FBI Lawyer Indicted in Review of Trump-Russia Probe; Plea Expected

U.S. Attorney John Durham speaks to reporters in New Haven, Conn., on April 25, 2006. (AP Photo/Bob Child, File)

WASHINGTON (CN) — President Trump was ebullient Friday afternoon in announcing the forthcoming guilty plea of a lawyer in, as he put it, “James Comey’s very corrupt FBI.”

“The fact is they spied on my campaign and they got caught,” Trump said at a White House briefing, calling the charges against Kevin Clinesmith, 38, “just the beginning … because what happened should never happen again.”

As detailed in charging papers filed this morning in Washington, Clinesmith was an assistant general counsel for the FBI assigned to support the bureau’s Crossfire Hurricane investigation of Russian meddling in the 2016 election and the Trump campaign’s suspected facilitation of those efforts.

In an apparent reference to Trump campaign aide Carter Page, the indictment notes that the FBI executed a wiretap against Individual #1 under the Foreign Intelligence Surveillance Act in October 2016, and that three subsequent applications to approve that warrant were approved over the next year.

The FBI cited probable cause that the target “was a knowing agent of a foreign power, specifically Russia,” but Clinesmith’s indictment says the FBI was already informed in August 2016 this individual served as an “operational contact” for an unspecified government agency from 2008 to 2013, and that he had provided the agency with information about his “prior contacts with certain Russian intelligence officers” to that end.

Robert Mueller had been appointed as special counsel to oversee the investigation by May 2017 when the FBI needed to renew the surveillance warrant of Page for the third time. It was around this time, however, that Page had asserted publicly that he was a CIA source.

Prosecutors say Clinesmith verified Page’s status with a CIA liaison on June 15, 2017, but misrepresented what the liaison told him to incorrectly say that Page was “not a source.”

Falsifying this information allowed the FBI to renew Page’s warrant for the third time on June 29, 2017.

Clinesmith resigned from the FBI last year and is expected to plead guilty to one count of making a false statement.

Justin Shur, an attorney for the lawyer with the firm MoloLamken, did not immediately return a request for comment Friday. Shur told The New York Times, however, that Clinesmith regrets altering the email. 

“It was never his intent to mislead the court or his colleagues, as he believed the information he relayed was accurate,” Shur said, “but Kevin understands what he did was wrong and accepts responsibility.”

Clinesmith’s indictment follows a report from the Justice Department’s inspector general, who concluded independently  that the FBI made “significant inaccuracies and omissions” across its four applications concerning Page’s surveillance, and that “the Crossfire Hurricane team failed to comply with FBI policies and in doing so fell short of what is rightfully expected from a premier law enforcement agency entrusted with such an intrusive surveillance tool.”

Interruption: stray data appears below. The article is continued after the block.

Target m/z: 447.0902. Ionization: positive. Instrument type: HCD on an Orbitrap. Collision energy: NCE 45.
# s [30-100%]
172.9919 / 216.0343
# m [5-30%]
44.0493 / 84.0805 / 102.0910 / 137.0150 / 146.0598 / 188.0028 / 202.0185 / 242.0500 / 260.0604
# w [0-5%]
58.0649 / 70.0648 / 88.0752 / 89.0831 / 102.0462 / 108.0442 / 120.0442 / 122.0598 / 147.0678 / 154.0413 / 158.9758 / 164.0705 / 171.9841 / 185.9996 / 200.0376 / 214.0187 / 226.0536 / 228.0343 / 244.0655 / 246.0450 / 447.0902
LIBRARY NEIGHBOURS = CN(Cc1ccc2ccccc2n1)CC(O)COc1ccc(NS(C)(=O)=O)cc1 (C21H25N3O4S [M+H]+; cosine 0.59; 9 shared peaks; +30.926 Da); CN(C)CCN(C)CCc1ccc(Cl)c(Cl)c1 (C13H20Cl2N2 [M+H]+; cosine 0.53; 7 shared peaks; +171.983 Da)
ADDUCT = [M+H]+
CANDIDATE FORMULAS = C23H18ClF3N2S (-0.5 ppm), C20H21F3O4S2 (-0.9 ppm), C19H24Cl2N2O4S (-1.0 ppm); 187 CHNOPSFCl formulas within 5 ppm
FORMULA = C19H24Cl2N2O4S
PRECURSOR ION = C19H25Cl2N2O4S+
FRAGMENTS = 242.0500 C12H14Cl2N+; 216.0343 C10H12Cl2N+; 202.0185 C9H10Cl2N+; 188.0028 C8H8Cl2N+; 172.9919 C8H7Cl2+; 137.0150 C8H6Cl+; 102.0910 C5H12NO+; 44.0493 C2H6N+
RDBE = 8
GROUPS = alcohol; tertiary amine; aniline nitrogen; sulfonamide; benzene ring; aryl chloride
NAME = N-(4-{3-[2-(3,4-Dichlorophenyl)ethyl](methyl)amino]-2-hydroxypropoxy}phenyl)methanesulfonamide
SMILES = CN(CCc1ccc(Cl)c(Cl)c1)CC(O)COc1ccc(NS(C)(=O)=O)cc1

This is the first criminal case to come from a probe of Operation Crossfire Hurricane since U.S. Attorney General William Barr tapped U.S. Attorney John Durham to lead it last year while Democrats opened an impeachment inquiry against Trump.

For Democratic Congressmen Jerry Nadler and Adam Schiff, the chairmen of the House Judiciary and Intelligence committees, respectively, the Justice Department under Barr has “become a vehicle for President Trump’s political revenge.”

Party leaders contend that scrutiny of the Russia investigation is a naked attempt to sways the 2020 presidential election in Trump’s favor while playing directly into the Kremlin’s disinformation campaign. Although Justice Department policy says prosecutors should not take public actions in the weeks before an election or use investigations to affect an election’s results, Barr has said these rules do not apply in this scenario.

Back in April, Barr told conservative talk show host Hugh Hewitt he thinks this rule only applies to investigations concerning presidential “candidates or perhaps someone that’s sufficiently close to a candidate,” whereas none of the individuals Durham is examining “are running for president.”

Trump supporters see the case brought against Clinesmith as an exposition into whether the FBI engaged in wrongdoing by investigating whether the Trump campaign and Russia worked together to pull off Trump’s presidential victory in 2016.

Barr appointed Durham, who is the U.S. attorney for Connecticut, after telling members of Congress he believed “spying did occur” on the Trump campaign in 2016. Durham’s office said it had “no further comment” on the Clinesmith matter Friday. 

After Trump’s election, the FBI turned over the Crossfire Hurricane investigation to special counsel Robert Mueller report. Mueller’s report of the probe in April 2019 failed to allege a criminal conspiracy but did find that Trump’s campaign had contact with Russia during the 2016 campaign.

Mueller by his own words he “did not establish that members of Trump’s campaign conspired or coordinated with the Russian government,” although there has been debate about what those words mean.

The Mueller report did not reach a conclusion on whether Trump had obstructed justice while attempting to stop the 2016 Russia probe.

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